3) Storyboard the architecture: You’ve figured out how your project is different and assigned it a value — now it’s time to go from concept to production. This will require diagramming the whole process and architecture of your innovation, which should include all the technical staff involved in your company, from the CTO to developers and product managers, basically everyone who’s familiar with the technology to identify any inaccuracies.
4) Describe your invention: It can be intimidating to write a patent description, but when you’ve gone through the process as outlined, you’ll realize you already have most of the material you need to begin. At this stage, a description should be written for every step and component of the architecture with accompanying images and references to those images, illustrating the architecture being enacted.
5) Proofreading: The writing process is most complex, so after putting together the patent details and images, go back to the technical staff (CTO, developers, product manager, etc.) to have them review it to ensure no steps are left out, and no errors are present. Proofing is just as important as the writing process.
6) Take it to a patent attorney: You can minimize an attorney’s involvement — the more you can do with previous steps, the easier (and less expensive) it will be for the attorney but, for your own protection, you can’t and shouldn’t eliminate it altogether. While it can be time-consuming to describe your work in writing, the most important part of a patent is the “claims.” The claims are what actually stakes out the boundaries of your property rights. Without claims, a patent has no value. Drafting claims requires unique training, as it involves specific language, where even getting one word wrong can cancel out all of your hard work.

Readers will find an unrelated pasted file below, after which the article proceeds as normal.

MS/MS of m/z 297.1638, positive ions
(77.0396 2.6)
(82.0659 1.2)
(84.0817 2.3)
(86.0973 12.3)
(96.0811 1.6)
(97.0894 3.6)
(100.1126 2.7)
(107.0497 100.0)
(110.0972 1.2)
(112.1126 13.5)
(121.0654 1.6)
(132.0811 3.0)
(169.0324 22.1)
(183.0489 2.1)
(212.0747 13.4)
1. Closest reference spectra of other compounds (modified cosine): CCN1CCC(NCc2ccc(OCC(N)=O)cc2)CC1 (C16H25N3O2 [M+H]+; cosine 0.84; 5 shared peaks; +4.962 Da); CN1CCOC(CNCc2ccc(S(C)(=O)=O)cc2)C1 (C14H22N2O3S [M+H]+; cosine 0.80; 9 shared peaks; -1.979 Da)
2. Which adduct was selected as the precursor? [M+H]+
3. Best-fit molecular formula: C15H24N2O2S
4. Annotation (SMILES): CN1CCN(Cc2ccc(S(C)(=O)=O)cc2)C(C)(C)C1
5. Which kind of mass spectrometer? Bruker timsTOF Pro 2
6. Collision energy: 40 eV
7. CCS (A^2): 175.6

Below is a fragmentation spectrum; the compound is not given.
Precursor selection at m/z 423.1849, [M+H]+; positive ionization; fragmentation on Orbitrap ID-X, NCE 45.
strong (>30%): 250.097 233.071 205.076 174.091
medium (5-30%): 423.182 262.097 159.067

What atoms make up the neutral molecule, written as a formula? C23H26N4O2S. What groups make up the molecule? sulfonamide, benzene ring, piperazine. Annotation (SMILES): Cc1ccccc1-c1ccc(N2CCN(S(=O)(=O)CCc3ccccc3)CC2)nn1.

7) Go make your invention a success: Now that your application is on file, the next step is to wait for the Patent Office examiner to review and respond. Be patient. It often takes well over a year to get a substantive response. While there are methods to speed this up (at an extra cost), this waiting period can be positive for a startup, as no further commitment of time or resources is required for the patent process at this time. The good news is you have your priority date — whether it takes two years or five years, the most important date will be the date on which the patent application was filed. Once filed, you can release your invention to the public or negotiate partnerships, without fear that another party will win the race to the Patent Office.
8) Don’t be discouraged by a rejection: While it may seem counterintuitive, most applications are initially rejected by the Patent Office. This doesn’t mean the examiner has judged your idea unworthy of a patent. Instead, the examiner may believe the claims as written do not comply with one of the patent laws. If this happens, don’t be discouraged. The patent process is actually intended to involve much back and forth communication between the applicant and examiner, which almost always results in a stronger patent at the end.
9) Repeat: Now that you’ve survived the patent application process once, don’t be shy about repeating it. This can be done by preparing new applications or filing others using the same written description as a previous patent you’ve finished filing. There are no limits to the number of patents a company can file, in fact, Bank of America has already filed 50 different blockchain patents. The more patents a company has the stronger their position and value against the competition.
Any company looking to make a name for itself in the blockchain space must protect its inventions. Nothing would be worse than getting left behind before you even get started.